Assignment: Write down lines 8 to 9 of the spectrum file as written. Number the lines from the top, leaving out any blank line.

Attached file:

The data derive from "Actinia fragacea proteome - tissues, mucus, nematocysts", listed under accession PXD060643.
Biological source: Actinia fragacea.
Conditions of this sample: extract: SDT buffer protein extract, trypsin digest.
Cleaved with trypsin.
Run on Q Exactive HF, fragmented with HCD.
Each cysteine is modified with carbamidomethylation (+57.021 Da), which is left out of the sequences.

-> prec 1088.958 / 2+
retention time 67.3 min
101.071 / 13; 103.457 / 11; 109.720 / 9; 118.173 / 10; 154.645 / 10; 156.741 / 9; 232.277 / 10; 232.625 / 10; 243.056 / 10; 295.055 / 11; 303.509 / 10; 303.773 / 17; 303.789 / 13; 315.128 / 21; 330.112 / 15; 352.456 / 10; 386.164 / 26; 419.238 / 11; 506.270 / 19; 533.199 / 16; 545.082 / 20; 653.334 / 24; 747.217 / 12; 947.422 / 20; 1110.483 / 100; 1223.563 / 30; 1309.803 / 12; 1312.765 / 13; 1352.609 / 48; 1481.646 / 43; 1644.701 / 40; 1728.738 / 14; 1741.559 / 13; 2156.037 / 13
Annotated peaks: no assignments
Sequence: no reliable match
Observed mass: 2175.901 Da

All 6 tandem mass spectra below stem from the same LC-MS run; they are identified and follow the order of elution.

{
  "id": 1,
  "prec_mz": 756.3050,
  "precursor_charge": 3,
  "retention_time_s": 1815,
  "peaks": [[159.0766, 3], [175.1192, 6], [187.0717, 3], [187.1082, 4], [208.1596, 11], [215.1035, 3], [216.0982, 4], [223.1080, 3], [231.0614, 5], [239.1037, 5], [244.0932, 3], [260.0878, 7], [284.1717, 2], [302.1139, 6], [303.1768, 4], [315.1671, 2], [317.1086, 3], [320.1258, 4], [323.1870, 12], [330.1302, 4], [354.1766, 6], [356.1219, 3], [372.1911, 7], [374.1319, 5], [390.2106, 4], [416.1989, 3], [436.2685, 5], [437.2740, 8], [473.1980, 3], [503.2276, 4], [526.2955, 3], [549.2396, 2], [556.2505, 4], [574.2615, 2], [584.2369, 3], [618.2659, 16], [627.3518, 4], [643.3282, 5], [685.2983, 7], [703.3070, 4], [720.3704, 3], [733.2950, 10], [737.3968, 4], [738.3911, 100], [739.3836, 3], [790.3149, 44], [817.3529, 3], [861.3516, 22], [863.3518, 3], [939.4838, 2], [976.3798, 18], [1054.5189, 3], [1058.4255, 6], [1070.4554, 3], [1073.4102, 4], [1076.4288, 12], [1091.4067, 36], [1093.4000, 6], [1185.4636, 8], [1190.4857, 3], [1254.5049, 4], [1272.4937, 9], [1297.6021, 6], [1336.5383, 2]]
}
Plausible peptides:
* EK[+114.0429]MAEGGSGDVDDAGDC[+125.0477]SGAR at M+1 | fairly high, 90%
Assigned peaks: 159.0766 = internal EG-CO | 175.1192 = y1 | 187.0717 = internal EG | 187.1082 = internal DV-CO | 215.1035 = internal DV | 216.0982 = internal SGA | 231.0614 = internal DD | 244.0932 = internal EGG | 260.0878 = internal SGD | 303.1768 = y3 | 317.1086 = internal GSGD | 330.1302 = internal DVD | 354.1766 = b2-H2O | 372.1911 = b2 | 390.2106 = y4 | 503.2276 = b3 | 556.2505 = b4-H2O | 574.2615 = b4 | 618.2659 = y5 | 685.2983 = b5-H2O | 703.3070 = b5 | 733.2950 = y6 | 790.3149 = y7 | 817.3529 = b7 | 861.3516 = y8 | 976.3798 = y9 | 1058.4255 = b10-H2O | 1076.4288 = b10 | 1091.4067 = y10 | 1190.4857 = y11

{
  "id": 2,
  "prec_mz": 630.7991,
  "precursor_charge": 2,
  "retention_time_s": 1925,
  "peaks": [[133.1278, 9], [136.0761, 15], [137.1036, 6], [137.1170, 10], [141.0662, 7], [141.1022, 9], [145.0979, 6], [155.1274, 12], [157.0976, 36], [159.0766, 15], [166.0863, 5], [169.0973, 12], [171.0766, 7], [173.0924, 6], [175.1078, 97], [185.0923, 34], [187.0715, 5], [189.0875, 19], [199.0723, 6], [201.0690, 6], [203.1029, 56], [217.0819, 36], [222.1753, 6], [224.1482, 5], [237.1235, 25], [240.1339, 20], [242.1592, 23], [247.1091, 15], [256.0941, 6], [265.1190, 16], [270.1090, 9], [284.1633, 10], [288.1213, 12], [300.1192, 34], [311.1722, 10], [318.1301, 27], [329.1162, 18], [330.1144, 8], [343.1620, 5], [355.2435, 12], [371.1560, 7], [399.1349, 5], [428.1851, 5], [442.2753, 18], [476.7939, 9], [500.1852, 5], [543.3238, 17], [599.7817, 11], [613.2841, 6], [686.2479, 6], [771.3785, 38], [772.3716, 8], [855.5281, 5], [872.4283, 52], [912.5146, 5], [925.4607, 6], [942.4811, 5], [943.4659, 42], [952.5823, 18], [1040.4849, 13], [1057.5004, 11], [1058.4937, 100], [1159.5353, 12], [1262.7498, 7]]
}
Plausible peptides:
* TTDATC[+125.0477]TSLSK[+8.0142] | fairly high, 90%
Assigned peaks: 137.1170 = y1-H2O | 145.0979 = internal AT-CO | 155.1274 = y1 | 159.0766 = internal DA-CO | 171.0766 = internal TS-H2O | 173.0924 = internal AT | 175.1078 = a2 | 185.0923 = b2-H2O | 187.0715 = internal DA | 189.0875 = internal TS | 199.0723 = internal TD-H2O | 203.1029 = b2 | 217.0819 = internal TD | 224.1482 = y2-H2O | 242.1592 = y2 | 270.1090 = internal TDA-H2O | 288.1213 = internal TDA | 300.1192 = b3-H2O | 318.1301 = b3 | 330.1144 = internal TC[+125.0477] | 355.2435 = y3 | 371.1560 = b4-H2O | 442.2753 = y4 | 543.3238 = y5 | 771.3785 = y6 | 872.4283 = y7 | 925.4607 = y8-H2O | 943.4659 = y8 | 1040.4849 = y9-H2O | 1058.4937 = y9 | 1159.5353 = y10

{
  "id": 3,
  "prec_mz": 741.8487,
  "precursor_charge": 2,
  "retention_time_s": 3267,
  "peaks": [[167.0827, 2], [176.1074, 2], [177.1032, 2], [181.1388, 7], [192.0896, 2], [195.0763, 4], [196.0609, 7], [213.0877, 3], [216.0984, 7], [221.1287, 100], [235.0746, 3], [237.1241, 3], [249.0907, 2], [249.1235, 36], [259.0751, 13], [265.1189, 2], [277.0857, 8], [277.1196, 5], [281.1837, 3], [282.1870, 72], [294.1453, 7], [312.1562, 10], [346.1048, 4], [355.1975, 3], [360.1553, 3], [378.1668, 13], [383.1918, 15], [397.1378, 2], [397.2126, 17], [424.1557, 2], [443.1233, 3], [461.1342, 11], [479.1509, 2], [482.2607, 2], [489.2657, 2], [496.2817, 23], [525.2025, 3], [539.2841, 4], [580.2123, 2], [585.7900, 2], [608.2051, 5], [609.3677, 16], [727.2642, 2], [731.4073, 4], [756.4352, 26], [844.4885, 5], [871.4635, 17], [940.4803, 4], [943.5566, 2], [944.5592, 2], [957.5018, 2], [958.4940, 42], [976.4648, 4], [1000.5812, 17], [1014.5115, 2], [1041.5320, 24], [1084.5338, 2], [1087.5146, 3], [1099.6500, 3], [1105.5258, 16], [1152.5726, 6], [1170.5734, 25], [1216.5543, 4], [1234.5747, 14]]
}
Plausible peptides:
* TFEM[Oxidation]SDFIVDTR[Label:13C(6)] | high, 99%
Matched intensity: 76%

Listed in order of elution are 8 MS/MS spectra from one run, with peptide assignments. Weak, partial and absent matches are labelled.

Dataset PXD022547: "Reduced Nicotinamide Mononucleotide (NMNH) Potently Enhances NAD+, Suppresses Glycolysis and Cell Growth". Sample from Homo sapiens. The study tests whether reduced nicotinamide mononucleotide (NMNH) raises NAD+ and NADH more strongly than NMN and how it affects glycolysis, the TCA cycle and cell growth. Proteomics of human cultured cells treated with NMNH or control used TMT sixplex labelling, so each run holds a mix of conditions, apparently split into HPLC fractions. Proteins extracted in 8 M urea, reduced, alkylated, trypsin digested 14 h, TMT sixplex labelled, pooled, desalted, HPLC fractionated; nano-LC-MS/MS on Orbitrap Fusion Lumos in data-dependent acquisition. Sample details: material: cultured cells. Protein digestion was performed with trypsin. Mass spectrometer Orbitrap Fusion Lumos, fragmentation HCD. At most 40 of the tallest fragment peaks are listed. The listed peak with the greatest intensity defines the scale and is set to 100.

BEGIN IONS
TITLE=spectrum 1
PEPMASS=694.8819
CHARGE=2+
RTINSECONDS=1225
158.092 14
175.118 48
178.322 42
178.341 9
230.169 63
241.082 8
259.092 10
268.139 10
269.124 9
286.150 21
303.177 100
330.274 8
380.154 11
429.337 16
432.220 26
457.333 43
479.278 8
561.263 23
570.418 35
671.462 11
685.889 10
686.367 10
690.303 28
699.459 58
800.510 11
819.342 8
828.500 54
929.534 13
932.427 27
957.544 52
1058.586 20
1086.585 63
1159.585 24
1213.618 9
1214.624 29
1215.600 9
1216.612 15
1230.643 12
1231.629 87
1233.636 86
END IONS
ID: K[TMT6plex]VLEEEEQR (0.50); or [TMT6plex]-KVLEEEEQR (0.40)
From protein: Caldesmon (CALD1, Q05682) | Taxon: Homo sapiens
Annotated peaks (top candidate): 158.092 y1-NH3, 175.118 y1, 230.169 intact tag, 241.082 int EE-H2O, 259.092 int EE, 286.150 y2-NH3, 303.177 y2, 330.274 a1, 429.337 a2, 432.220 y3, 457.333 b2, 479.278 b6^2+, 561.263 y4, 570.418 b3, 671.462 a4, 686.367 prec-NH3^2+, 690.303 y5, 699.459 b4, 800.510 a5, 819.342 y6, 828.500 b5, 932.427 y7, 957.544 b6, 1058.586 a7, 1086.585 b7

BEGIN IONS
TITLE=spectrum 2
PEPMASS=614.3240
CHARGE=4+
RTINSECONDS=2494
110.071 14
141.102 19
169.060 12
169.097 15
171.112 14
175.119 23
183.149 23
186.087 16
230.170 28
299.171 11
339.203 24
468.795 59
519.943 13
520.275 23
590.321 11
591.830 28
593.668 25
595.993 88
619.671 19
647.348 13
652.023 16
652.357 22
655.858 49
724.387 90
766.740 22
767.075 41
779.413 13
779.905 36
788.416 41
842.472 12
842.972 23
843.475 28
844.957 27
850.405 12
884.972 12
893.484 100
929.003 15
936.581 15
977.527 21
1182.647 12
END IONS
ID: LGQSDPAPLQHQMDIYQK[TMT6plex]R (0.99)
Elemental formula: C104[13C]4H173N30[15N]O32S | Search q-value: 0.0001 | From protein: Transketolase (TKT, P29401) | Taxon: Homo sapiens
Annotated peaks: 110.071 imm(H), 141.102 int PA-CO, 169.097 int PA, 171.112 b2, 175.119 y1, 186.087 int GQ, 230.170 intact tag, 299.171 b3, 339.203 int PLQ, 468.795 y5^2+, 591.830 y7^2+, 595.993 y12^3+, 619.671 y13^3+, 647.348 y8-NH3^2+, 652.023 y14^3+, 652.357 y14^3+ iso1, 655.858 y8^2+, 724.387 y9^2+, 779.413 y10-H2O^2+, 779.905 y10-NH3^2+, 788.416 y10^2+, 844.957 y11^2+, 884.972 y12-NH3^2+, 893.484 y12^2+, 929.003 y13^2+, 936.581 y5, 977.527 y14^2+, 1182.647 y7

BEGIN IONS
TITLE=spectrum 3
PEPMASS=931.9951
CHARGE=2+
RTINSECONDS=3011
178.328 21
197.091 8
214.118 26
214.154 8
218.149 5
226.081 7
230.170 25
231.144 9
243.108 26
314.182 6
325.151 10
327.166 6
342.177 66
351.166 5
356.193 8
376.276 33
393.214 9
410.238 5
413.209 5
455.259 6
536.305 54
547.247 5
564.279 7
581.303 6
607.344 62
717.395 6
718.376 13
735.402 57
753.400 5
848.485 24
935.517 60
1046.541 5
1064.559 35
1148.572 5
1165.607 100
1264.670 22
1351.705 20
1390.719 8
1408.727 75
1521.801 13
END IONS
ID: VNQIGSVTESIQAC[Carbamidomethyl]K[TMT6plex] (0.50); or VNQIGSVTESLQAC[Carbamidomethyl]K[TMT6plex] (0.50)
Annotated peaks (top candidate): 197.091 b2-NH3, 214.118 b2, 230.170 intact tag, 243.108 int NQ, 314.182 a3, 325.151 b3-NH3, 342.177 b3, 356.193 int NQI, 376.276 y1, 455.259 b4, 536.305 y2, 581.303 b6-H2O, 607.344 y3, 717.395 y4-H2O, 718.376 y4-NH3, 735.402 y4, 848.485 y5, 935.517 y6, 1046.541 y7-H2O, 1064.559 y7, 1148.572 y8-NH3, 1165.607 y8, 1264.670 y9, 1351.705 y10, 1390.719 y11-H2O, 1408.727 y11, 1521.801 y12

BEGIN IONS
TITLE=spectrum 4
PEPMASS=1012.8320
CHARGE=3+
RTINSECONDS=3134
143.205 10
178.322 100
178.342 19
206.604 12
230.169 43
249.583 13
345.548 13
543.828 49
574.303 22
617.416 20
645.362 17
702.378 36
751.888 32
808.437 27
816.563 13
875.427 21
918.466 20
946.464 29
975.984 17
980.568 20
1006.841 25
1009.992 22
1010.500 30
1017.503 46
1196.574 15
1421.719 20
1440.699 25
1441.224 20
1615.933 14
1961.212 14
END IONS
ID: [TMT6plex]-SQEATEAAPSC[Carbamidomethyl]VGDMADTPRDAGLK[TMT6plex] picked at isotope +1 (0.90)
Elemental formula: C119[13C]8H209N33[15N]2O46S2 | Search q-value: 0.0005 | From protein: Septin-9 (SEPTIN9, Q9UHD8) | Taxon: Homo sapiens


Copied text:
retention time 67.3 min
101.071 / 13; 103.457 / 11; 109.720 / 9; 118.173 / 10; 154.645 / 10; 156.741 / 9; 232.277 / 10; 232.625 / 10; 243.056 / 10; 295.055 / 11; 303.509 / 10; 303.773 / 17; 303.789 / 13; 315.128 / 21; 330.112 / 15; 352.456 / 10; 386.164 / 26; 419.238 / 11; 506.270 / 19; 533.199 / 16; 545.082 / 20; 653.334 / 24; 747.217 / 12; 947.422 / 20; 1110.483 / 100; 1223.563 / 30; 1309.803 / 12; 1312.765 / 13; 1352.609 / 48; 1481.646 / 43; 1644.701 / 40; 1728.738 / 14; 1741.559 / 13; 2156.037 / 13